Election scene: Modern Mansabdari in the making
by Virendra Parekh on 30 Mar 2009 0 Comment

If you can’t give them (Plebs) bread, give them the circus, rulers of ancient Rome used to say. Many people in India still go without bread. But the circus is here. Rejoice.

With general elections round the corner, Indian democracy is on the move. It is alive and kicking. More kicking than alive, cynics would say. TV channels and newspapers go out of their way to make it sound and look entertaining. None can deny that watching an election campaign is fun mixed with suspense and excitement.

But if we keep aside the calculated buffoonery and posturing of parties and leaders, the political scene that emerges behind the massive verbiage of moves, countermoves, claims, allegations, refutations and repartees only creates a sense of trepidation and apprehension about the nature of Indian society and the likely direction of our polity and economy.

Political fragmentation

As the world is getting integrated into a global village, our polity is getting split horizontally and vertically along all conceivable lines. The bewildering social diversity of India is now being transformed into political fragmentation. The Congress and the Bharatiya Janata Party, the two largest national political parties, have suffered massive erosion in their respective political bases. On current indications, it is doubtful if either of them can win 150 seats for itself.

Eager to capture the space vacated by the national parties, many small and medium entities have begun to flex their muscles. Thanks to the overweening sense of self-importance or greed of many bit players, the two main coalitions that had emerged over the last few years - the BJP-led National Democratic Alliance and the Congress-led United Progressive Alliance - have begun to come apart.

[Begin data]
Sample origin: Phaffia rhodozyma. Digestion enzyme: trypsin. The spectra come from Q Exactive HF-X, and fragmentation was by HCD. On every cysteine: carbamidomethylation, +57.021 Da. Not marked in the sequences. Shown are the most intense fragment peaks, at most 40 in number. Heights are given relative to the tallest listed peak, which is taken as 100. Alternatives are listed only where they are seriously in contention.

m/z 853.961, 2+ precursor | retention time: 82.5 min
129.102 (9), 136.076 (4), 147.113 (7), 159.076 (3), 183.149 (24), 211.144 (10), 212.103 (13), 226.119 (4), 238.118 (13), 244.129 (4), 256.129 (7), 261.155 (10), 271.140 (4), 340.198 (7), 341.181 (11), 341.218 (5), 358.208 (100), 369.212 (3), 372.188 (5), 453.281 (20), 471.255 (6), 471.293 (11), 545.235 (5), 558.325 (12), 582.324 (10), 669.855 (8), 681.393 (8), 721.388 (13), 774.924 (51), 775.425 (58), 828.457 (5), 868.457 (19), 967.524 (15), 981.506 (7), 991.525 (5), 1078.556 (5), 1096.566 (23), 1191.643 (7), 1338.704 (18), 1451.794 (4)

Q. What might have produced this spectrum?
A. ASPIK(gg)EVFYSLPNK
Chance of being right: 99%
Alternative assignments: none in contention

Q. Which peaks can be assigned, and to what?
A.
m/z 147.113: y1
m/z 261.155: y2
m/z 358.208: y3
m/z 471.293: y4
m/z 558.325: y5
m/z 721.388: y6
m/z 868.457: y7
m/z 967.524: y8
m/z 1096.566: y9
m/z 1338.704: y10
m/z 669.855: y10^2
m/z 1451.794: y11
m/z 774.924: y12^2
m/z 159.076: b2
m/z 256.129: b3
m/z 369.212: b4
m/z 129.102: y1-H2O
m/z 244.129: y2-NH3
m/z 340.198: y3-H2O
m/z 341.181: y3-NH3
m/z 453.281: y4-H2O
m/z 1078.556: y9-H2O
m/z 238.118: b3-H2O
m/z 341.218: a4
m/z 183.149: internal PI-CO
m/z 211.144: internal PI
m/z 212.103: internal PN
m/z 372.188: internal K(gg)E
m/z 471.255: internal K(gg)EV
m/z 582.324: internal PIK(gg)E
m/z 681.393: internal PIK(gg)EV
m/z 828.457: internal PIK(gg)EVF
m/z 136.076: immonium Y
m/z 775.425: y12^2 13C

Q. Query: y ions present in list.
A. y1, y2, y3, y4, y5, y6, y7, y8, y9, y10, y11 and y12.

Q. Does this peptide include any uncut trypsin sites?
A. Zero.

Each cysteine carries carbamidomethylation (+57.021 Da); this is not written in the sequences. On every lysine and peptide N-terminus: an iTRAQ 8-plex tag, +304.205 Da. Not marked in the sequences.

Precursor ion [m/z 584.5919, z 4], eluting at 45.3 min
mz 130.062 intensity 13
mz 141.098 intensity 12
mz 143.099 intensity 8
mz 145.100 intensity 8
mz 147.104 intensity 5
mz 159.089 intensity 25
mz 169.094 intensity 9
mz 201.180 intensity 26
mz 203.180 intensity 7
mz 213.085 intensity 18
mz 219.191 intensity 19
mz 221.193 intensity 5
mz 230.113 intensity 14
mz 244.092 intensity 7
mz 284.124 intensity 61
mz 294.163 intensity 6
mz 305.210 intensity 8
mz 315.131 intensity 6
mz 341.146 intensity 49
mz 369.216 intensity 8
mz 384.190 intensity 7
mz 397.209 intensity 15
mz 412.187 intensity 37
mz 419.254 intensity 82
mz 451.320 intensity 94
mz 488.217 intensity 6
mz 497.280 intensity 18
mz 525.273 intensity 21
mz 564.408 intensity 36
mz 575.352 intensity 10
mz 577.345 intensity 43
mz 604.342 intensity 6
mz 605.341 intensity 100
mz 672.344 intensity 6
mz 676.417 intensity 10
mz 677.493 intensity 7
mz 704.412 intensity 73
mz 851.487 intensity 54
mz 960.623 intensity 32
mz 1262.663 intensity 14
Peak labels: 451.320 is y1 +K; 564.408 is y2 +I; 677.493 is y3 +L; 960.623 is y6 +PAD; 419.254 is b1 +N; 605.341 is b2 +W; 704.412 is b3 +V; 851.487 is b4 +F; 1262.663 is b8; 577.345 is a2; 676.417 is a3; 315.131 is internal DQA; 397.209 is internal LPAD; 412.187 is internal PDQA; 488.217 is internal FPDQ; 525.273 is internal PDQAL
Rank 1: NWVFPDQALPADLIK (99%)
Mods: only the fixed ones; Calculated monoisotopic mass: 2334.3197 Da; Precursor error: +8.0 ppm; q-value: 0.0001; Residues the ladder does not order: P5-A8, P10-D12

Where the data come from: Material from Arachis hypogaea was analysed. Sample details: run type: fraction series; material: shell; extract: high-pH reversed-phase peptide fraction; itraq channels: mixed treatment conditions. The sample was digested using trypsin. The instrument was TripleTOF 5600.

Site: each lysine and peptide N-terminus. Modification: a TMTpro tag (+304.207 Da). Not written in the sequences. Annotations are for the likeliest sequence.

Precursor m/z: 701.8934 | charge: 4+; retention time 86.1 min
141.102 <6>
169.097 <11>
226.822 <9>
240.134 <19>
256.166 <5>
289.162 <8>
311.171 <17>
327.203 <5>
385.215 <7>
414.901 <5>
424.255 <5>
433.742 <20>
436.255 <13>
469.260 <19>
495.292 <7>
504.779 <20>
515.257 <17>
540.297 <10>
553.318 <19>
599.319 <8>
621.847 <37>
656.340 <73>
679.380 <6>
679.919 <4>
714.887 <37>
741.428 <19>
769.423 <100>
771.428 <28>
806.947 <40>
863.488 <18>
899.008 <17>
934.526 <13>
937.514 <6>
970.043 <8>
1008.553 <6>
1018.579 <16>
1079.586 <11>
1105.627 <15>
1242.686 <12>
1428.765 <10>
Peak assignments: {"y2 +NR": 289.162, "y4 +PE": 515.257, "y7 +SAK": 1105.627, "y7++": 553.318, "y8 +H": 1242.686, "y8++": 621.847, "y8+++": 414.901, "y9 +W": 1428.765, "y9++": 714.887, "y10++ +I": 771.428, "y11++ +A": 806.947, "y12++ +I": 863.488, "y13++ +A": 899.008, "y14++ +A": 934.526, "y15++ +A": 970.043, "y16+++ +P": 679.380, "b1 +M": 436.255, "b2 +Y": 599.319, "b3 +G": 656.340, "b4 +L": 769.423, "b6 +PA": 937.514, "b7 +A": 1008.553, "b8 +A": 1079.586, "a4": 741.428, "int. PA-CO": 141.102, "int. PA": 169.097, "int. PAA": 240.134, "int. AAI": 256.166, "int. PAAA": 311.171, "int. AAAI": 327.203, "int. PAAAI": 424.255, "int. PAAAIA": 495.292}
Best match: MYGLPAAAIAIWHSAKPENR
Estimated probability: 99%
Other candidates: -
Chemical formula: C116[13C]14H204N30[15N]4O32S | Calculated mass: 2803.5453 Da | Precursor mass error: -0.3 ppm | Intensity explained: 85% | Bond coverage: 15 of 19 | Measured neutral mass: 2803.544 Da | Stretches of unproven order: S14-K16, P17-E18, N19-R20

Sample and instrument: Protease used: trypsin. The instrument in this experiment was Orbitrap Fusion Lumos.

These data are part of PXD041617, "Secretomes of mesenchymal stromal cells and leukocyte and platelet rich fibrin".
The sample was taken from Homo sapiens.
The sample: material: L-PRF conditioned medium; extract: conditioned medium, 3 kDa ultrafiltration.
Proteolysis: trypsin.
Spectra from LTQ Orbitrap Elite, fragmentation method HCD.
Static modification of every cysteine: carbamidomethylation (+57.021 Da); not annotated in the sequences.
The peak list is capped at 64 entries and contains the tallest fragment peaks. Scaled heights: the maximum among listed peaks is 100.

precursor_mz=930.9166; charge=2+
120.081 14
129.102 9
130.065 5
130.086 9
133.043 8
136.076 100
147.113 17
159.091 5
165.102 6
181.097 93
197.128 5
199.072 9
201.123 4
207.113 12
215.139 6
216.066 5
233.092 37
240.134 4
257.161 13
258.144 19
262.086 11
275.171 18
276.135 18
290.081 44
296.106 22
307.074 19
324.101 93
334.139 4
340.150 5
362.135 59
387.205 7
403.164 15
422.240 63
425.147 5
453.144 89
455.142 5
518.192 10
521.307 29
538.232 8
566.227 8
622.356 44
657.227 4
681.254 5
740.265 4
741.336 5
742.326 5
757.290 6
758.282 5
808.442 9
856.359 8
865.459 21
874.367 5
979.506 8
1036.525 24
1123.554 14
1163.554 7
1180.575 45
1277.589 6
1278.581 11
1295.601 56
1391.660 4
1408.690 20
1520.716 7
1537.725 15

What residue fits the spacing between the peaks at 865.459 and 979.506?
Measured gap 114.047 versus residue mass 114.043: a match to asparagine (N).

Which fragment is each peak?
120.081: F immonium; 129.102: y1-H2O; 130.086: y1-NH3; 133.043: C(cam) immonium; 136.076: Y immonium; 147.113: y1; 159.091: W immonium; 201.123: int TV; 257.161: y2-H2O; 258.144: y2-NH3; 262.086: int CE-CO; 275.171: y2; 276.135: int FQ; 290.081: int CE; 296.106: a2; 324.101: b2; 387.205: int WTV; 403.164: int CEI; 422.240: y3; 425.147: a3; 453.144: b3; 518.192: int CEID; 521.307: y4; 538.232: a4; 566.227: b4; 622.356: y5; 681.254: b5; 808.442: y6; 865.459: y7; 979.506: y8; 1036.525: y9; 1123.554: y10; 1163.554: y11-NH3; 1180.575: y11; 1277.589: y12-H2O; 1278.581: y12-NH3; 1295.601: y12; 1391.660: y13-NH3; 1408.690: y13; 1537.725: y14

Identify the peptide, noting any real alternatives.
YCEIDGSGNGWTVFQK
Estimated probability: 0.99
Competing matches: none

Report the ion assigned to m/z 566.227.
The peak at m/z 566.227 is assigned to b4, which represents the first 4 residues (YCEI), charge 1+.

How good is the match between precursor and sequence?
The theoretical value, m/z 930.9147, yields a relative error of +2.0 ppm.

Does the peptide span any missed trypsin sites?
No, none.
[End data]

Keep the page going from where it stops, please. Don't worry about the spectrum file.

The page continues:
Poverty of leadership

At the root of the fragmented polity is a poverty of leadership. People are regressing back to their caste, communal or regional identities, because there is no national leadership which can inspire people to rise above their narrow identities with an elevating and inclusive vision, and weld the different groups together into a coherent national whole.

Gone are the days when a monolithic Congress, the Grand Old Party of Indian politics, was a virtually unchallenged brand leader in the electoral market. Today, Congress’ plight is pitiable. It has been snubbed and deserted by its allies in Bihar and Uttar Pradesh, and forced into a second-class citizen alliance with Trinamool Congress in West Bengal. In Maharashtra, Sharad Pawar has forced Congress to give a seat to NCP’s ally Ramdas Athavale from the Congress quota, and has not concealed his ambition to become prime minister. In Tamil Nadu, if the PMK walks out of the UPA and allies with Ms J Jayalalithaa’s AIADMK, it could spell serious trouble for Congress and the DMK.

Congress can hope to retain some of its hold in Andhra Pradesh due to a three-way split, with Mr Chiranjeevi’s party hurting the Telugu Desam. It can also hope to do well in Kerala and possibly make minor gains in Madhya Pradesh and Rajasthan. In almost every other major State, it is likely to lose seats.

If this is the condition of the ‘natural party of governance,’ its principal adversary, the BJP, is hardly in better shape. From ‘a party with a difference,’ it is reduced to a party with differences, ridden with internal dissension and internecine rivalry among its second rung leaders. Mr. Arun Jaitley’s outburst against “wheeler dealers” gaining prominence in the party’s election strategy reminds one of the same charge levelled earlier by the fiery Uma Bharati. Those who expected the BJP to champion the cause of Hindu nationalism are even more bitterly disappointed with BJP.